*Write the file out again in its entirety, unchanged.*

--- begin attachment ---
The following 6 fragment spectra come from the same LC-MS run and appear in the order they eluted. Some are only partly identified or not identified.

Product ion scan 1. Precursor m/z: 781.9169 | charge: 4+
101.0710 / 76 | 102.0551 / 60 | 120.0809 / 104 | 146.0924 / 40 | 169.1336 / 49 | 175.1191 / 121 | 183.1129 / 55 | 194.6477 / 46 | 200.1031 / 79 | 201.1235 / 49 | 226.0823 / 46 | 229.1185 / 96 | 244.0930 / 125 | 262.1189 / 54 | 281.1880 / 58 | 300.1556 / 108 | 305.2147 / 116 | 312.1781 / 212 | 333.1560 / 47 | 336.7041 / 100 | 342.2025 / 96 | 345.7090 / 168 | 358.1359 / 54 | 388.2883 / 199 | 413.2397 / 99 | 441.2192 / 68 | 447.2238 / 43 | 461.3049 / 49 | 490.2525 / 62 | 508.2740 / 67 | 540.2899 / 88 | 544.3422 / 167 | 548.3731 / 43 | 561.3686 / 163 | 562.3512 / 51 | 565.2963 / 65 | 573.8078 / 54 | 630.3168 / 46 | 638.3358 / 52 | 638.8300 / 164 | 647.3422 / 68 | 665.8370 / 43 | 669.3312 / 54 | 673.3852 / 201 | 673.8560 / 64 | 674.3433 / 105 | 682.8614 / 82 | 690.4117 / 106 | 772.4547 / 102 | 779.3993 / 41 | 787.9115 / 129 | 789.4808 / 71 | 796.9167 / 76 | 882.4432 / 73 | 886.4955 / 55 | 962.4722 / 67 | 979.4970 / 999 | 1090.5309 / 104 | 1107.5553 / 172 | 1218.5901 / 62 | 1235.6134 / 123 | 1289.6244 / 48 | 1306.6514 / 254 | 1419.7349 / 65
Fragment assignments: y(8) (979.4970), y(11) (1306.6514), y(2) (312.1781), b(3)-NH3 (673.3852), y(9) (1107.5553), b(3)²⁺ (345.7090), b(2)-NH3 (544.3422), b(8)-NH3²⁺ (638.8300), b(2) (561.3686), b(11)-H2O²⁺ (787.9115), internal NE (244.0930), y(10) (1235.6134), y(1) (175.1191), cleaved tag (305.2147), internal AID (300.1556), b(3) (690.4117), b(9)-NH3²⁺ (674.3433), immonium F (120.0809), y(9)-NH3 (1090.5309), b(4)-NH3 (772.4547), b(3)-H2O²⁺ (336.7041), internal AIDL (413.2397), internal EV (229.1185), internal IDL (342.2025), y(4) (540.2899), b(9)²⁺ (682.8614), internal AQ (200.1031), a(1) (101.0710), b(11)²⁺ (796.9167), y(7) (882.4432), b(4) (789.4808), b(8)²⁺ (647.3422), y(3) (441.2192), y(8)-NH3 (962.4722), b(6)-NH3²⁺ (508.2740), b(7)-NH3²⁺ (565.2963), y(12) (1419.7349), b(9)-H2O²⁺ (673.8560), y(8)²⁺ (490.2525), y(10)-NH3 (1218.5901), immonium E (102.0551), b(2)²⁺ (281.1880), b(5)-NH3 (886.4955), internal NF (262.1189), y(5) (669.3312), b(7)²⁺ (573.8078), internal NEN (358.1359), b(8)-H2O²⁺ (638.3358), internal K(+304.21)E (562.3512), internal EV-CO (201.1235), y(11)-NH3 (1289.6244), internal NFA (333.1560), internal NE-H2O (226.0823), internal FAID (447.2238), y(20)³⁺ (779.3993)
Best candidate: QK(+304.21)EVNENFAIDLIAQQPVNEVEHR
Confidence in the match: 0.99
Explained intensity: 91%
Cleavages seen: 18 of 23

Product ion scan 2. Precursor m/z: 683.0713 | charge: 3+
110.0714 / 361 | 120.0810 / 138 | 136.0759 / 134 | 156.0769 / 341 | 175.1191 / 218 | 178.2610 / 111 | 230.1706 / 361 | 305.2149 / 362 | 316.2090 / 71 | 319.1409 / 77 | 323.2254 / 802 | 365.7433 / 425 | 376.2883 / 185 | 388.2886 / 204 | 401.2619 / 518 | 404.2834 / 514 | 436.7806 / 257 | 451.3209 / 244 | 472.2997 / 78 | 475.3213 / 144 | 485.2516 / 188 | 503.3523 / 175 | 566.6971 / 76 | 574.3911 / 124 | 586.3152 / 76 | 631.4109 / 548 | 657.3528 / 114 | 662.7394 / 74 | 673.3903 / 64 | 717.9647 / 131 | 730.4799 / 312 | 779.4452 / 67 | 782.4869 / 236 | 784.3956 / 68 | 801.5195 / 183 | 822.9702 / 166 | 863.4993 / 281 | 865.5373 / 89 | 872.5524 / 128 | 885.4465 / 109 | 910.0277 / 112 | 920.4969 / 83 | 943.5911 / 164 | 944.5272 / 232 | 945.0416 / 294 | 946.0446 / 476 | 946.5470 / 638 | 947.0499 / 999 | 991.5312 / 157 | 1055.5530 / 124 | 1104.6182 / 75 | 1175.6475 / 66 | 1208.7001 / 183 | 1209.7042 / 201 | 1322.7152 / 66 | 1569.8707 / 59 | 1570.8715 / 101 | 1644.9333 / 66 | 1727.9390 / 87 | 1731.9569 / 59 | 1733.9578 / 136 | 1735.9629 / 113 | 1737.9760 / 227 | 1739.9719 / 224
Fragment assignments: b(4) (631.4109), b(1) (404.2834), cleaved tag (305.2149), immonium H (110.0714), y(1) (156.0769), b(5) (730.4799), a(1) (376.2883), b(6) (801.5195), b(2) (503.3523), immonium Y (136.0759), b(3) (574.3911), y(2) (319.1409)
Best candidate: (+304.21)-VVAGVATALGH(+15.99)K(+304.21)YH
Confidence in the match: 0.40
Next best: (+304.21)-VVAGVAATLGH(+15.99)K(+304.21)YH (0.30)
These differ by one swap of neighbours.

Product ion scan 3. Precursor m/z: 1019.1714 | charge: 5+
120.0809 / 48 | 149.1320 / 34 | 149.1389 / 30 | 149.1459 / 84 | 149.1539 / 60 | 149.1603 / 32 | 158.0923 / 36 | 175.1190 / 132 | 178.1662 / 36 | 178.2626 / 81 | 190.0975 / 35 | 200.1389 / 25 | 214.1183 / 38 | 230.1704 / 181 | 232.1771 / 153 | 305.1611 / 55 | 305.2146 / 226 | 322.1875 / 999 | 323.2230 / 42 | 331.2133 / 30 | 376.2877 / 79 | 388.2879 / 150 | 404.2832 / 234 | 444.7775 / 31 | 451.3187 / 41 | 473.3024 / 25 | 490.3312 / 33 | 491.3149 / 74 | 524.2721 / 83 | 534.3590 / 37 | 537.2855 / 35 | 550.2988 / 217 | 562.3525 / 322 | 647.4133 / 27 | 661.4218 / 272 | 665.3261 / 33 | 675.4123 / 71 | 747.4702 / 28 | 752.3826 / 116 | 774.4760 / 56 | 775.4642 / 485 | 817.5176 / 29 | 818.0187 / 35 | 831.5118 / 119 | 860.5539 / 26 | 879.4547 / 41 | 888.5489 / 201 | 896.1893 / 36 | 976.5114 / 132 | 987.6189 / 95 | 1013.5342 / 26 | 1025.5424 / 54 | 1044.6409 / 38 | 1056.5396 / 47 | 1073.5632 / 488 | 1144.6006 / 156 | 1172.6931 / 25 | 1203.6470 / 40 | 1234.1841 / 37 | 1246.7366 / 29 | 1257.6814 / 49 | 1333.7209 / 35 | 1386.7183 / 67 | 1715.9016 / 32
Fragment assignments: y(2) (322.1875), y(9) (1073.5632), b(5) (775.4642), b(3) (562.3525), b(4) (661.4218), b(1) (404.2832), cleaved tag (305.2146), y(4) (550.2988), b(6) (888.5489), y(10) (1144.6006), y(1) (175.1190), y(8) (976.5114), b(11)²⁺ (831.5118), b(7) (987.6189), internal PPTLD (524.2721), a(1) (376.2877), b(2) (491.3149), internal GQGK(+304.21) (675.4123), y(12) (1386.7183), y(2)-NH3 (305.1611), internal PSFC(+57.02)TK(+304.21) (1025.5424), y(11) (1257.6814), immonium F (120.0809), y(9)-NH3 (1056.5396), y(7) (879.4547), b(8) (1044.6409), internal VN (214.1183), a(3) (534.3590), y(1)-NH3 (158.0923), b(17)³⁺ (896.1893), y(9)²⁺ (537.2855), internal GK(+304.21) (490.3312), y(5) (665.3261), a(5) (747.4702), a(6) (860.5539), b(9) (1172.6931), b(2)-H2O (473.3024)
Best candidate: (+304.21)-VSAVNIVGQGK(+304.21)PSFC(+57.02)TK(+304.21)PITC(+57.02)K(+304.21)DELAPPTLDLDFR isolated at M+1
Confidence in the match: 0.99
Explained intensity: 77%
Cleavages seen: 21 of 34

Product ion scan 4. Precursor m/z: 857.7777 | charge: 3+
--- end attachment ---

The following 6 fragment spectra come from the same LC-MS run and appear in the order they eluted. Some are only partly identified or not identified.

Product ion scan 1. Precursor m/z: 781.9169 | charge: 4+
101.0710 / 76 | 102.0551 / 60 | 120.0809 / 104 | 146.0924 / 40 | 169.1336 / 49 | 175.1191 / 121 | 183.1129 / 55 | 194.6477 / 46 | 200.1031 / 79 | 201.1235 / 49 | 226.0823 / 46 | 229.1185 / 96 | 244.0930 / 125 | 262.1189 / 54 | 281.1880 / 58 | 300.1556 / 108 | 305.2147 / 116 | 312.1781 / 212 | 333.1560 / 47 | 336.7041 / 100 | 342.2025 / 96 | 345.7090 / 168 | 358.1359 / 54 | 388.2883 / 199 | 413.2397 / 99 | 441.2192 / 68 | 447.2238 / 43 | 461.3049 / 49 | 490.2525 / 62 | 508.2740 / 67 | 540.2899 / 88 | 544.3422 / 167 | 548.3731 / 43 | 561.3686 / 163 | 562.3512 / 51 | 565.2963 / 65 | 573.8078 / 54 | 630.3168 / 46 | 638.3358 / 52 | 638.8300 / 164 | 647.3422 / 68 | 665.8370 / 43 | 669.3312 / 54 | 673.3852 / 201 | 673.8560 / 64 | 674.3433 / 105 | 682.8614 / 82 | 690.4117 / 106 | 772.4547 / 102 | 779.3993 / 41 | 787.9115 / 129 | 789.4808 / 71 | 796.9167 / 76 | 882.4432 / 73 | 886.4955 / 55 | 962.4722 / 67 | 979.4970 / 999 | 1090.5309 / 104 | 1107.5553 / 172 | 1218.5901 / 62 | 1235.6134 / 123 | 1289.6244 / 48 | 1306.6514 / 254 | 1419.7349 / 65
Fragment assignments: y(8) (979.4970), y(11) (1306.6514), y(2) (312.1781), b(3)-NH3 (673.3852), y(9) (1107.5553), b(3)²⁺ (345.7090), b(2)-NH3 (544.3422), b(8)-NH3²⁺ (638.8300), b(2) (561.3686), b(11)-H2O²⁺ (787.9115), internal NE (244.0930), y(10) (1235.6134), y(1) (175.1191), cleaved tag (305.2147), internal AID (300.1556), b(3) (690.4117), b(9)-NH3²⁺ (674.3433), immonium F (120.0809), y(9)-NH3 (1090.5309), b(4)-NH3 (772.4547), b(3)-H2O²⁺ (336.7041), internal AIDL (413.2397), internal EV (229.1185), internal IDL (342.2025), y(4) (540.2899), b(9)²⁺ (682.8614), internal AQ (200.1031), a(1) (101.0710), b(11)²⁺ (796.9167), y(7) (882.4432), b(4) (789.4808), b(8)²⁺ (647.3422), y(3) (441.2192), y(8)-NH3 (962.4722), b(6)-NH3²⁺ (508.2740), b(7)-NH3²⁺ (565.2963), y(12) (1419.7349), b(9)-H2O²⁺ (673.8560), y(8)²⁺ (490.2525), y(10)-NH3 (1218.5901), immonium E (102.0551), b(2)²⁺ (281.1880), b(5)-NH3 (886.4955), internal NF (262.1189), y(5) (669.3312), b(7)²⁺ (573.8078), internal NEN (358.1359), b(8)-H2O²⁺ (638.3358), internal K(+304.21)E (562.3512), internal EV-CO (201.1235), y(11)-NH3 (1289.6244), internal NFA (333.1560), internal NE-H2O (226.0823), internal FAID (447.2238), y(20)³⁺ (779.3993)
Best candidate: QK(+304.21)EVNENFAIDLIAQQPVNEVEHR
Confidence in the match: 0.99
Explained intensity: 91%
Cleavages seen: 18 of 23

Product ion scan 2. Precursor m/z: 683.0713 | charge: 3+
110.0714 / 361 | 120.0810 / 138 | 136.0759 / 134 | 156.0769 / 341 | 175.1191 / 218 | 178.2610 / 111 | 230.1706 / 361 | 305.2149 / 362 | 316.2090 / 71 | 319.1409 / 77 | 323.2254 / 802 | 365.7433 / 425 | 376.2883 / 185 | 388.2886 / 204 | 401.2619 / 518 | 404.2834 / 514 | 436.7806 / 257 | 451.3209 / 244 | 472.2997 / 78 | 475.3213 / 144 | 485.2516 / 188 | 503.3523 / 175 | 566.6971 / 76 | 574.3911 / 124 | 586.3152 / 76 | 631.4109 / 548 | 657.3528 / 114 | 662.7394 / 74 | 673.3903 / 64 | 717.9647 / 131 | 730.4799 / 312 | 779.4452 / 67 | 782.4869 / 236 | 784.3956 / 68 | 801.5195 / 183 | 822.9702 / 166 | 863.4993 / 281 | 865.5373 / 89 | 872.5524 / 128 | 885.4465 / 109 | 910.0277 / 112 | 920.4969 / 83 | 943.5911 / 164 | 944.5272 / 232 | 945.0416 / 294 | 946.0446 / 476 | 946.5470 / 638 | 947.0499 / 999 | 991.5312 / 157 | 1055.5530 / 124 | 1104.6182 / 75 | 1175.6475 / 66 | 1208.7001 / 183 | 1209.7042 / 201 | 1322.7152 / 66 | 1569.8707 / 59 | 1570.8715 / 101 | 1644.9333 / 66 | 1727.9390 / 87 | 1731.9569 / 59 | 1733.9578 / 136 | 1735.9629 / 113 | 1737.9760 / 227 | 1739.9719 / 224
Fragment assignments: b(4) (631.4109), b(1) (404.2834), cleaved tag (305.2149), immonium H (110.0714), y(1) (156.0769), b(5) (730.4799), a(1) (376.2883), b(6) (801.5195), b(2) (503.3523), immonium Y (136.0759), b(3) (574.3911), y(2) (319.1409)
Best candidate: (+304.21)-VVAGVATALGH(+15.99)K(+304.21)YH
Confidence in the match: 0.40
Next best: (+304.21)-VVAGVAATLGH(+15.99)K(+304.21)YH (0.30)
These differ by one swap of neighbours.

Product ion scan 3. Precursor m/z: 1019.1714 | charge: 5+
120.0809 / 48 | 149.1320 / 34 | 149.1389 / 30 | 149.1459 / 84 | 149.1539 / 60 | 149.1603 / 32 | 158.0923 / 36 | 175.1190 / 132 | 178.1662 / 36 | 178.2626 / 81 | 190.0975 / 35 | 200.1389 / 25 | 214.1183 / 38 | 230.1704 / 181 | 232.1771 / 153 | 305.1611 / 55 | 305.2146 / 226 | 322.1875 / 999 | 323.2230 / 42 | 331.2133 / 30 | 376.2877 / 79 | 388.2879 / 150 | 404.2832 / 234 | 444.7775 / 31 | 451.3187 / 41 | 473.3024 / 25 | 490.3312 / 33 | 491.3149 / 74 | 524.2721 / 83 | 534.3590 / 37 | 537.2855 / 35 | 550.2988 / 217 | 562.3525 / 322 | 647.4133 / 27 | 661.4218 / 272 | 665.3261 / 33 | 675.4123 / 71 | 747.4702 / 28 | 752.3826 / 116 | 774.4760 / 56 | 775.4642 / 485 | 817.5176 / 29 | 818.0187 / 35 | 831.5118 / 119 | 860.5539 / 26 | 879.4547 / 41 | 888.5489 / 201 | 896.1893 / 36 | 976.5114 / 132 | 987.6189 / 95 | 1013.5342 / 26 | 1025.5424 / 54 | 1044.6409 / 38 | 1056.5396 / 47 | 1073.5632 / 488 | 1144.6006 / 156 | 1172.6931 / 25 | 1203.6470 / 40 | 1234.1841 / 37 | 1246.7366 / 29 | 1257.6814 / 49 | 1333.7209 / 35 | 1386.7183 / 67 | 1715.9016 / 32
Fragment assignments: y(2) (322.1875), y(9) (1073.5632), b(5) (775.4642), b(3) (562.3525), b(4) (661.4218), b(1) (404.2832), cleaved tag (305.2146), y(4) (550.2988), b(6) (888.5489), y(10) (1144.6006), y(1) (175.1190), y(8) (976.5114), b(11)²⁺ (831.5118), b(7) (987.6189), internal PPTLD (524.2721), a(1) (376.2877), b(2) (491.3149), internal GQGK(+304.21) (675.4123), y(12) (1386.7183), y(2)-NH3 (305.1611), internal PSFC(+57.02)TK(+304.21) (1025.5424), y(11) (1257.6814), immonium F (120.0809), y(9)-NH3 (1056.5396), y(7) (879.4547), b(8) (1044.6409), internal VN (214.1183), a(3) (534.3590), y(1)-NH3 (158.0923), b(17)³⁺ (896.1893), y(9)²⁺ (537.2855), internal GK(+304.21) (490.3312), y(5) (665.3261), a(5) (747.4702), a(6) (860.5539), b(9) (1172.6931), b(2)-H2O (473.3024)
Best candidate: (+304.21)-VSAVNIVGQGK(+304.21)PSFC(+57.02)TK(+304.21)PITC(+57.02)K(+304.21)DELAPPTLDLDFR isolated at M+1
Confidence in the match: 0.99
Explained intensity: 77%
Cleavages seen: 21 of 34

Product ion scan 4. Precursor m/z: 857.7777 | charge: 3+